The mayor says public schools will have nurses on hand when students return to campus this fall.
“Every single New York City public school building will have a certified nurse,” he announced Thursday. “We’re taking every precaution, but there’s tremendous value to having a health professional present.”
De Blasio said NYC Health + Hospitals is working to make that a reality by Sept. 10.
WATCH: Mayor De Blasio Discusses Fall School Reopening
Upper West Side mother Nina Maclean told CBS2’s John Dias she doesn’t just want to send her two kids back to school, she feels she needs to for their development.
“He’s special needs and he cannot do the remote learning at all. So these past few months for him have been a disaster,” she said. “She can handle the remote learning but needs the socialization.”
But for every parent who’s looking forward to fall, it seems another isn’t or is torn.
“We have very mixed emotions around it,” mother Rachel Levine said.
On Wednesday, the principals union said schools are nowhere near ready to safely reopen in September. The city’s largest teachers union also expressed similar concerns.
“They’re going to rush to reopen. It’s not going to be safe. People are gonna get sick,” United Federation of Teachers President Michael Mulgrew told CBS2. “We haven’t loaded the schools with personal protective equipment, cleaning supplies. We’re doing ventilation checks now.”
Both the mayor and Schools Chancellor Richard Carranza have said they’re in daily contact with the unions about reopening.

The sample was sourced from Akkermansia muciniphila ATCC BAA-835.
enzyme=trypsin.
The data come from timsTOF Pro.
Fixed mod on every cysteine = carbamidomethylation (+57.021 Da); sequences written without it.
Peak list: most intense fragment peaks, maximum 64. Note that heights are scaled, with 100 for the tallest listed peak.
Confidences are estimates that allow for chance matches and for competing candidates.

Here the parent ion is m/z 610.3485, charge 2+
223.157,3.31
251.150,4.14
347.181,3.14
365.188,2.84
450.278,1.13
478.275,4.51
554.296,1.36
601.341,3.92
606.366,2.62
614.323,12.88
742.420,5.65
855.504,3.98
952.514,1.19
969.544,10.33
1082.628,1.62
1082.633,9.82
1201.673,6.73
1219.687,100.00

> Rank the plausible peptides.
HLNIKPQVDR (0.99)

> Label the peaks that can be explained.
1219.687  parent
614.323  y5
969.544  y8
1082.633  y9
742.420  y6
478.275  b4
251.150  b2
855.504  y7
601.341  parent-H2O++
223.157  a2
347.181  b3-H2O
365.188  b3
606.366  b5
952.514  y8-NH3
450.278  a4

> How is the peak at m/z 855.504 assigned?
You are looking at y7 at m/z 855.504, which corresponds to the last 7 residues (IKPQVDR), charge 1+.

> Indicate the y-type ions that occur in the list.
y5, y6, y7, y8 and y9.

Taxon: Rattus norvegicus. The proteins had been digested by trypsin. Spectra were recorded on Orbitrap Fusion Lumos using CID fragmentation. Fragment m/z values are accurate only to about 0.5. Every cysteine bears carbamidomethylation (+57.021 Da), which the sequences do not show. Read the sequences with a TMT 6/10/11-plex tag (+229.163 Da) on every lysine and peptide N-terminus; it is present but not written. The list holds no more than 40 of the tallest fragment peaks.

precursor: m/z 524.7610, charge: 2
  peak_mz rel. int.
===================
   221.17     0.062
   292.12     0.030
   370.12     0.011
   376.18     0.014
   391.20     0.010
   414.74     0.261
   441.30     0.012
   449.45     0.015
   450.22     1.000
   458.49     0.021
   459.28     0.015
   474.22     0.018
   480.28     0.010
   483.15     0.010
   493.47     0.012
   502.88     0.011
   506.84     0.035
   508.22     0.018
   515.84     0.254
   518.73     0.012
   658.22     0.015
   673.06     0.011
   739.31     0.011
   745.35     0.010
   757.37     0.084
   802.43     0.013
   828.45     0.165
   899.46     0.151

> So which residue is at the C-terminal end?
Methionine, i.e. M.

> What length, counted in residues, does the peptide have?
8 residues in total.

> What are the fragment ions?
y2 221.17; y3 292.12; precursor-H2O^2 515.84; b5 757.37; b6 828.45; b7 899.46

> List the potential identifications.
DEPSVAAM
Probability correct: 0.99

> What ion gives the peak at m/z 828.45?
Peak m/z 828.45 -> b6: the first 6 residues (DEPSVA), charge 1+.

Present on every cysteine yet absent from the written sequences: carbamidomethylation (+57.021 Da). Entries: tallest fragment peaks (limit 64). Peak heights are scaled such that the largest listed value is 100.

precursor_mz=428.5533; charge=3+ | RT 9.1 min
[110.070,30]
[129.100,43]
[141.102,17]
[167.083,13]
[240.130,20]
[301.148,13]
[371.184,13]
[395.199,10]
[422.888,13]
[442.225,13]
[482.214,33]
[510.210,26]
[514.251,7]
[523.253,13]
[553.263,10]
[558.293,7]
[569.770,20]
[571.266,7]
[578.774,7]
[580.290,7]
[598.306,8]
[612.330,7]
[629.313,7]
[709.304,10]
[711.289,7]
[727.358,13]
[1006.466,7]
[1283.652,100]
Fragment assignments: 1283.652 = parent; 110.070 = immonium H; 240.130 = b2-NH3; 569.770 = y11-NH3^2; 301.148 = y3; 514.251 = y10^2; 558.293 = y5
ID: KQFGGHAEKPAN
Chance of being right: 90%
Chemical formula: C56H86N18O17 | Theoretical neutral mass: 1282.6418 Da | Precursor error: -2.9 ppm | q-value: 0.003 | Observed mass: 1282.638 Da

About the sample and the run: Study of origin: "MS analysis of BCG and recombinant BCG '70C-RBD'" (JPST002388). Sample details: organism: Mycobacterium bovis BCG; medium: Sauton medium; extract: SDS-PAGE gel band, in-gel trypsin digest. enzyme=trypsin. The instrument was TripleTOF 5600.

The Department of Education sent CBS2 the following statement:
“We engage our union partners every day, and have been discussing policy details for weeks, including the first day of school. The CSA and UFT know we’ll only open our doors if we meet the strictest standards set by any school district in the nation—and that protecting health and safety has always driven our work together. The vast majority of our students are currently planning for blended learning, and we know our dedicated school leaders and educators will show up for them like they have every year.”
CBS2’s political reporter Marcia Kramer asked the mayor what happens if teachers don’t show up for the first day.
“People have a job to do. If they don’t have a medical accommodation, their job is to be there for their kids, and they understand that,” he replied.
He compared educators to health care workers and first responders who “found a way” during the height of the pandemic.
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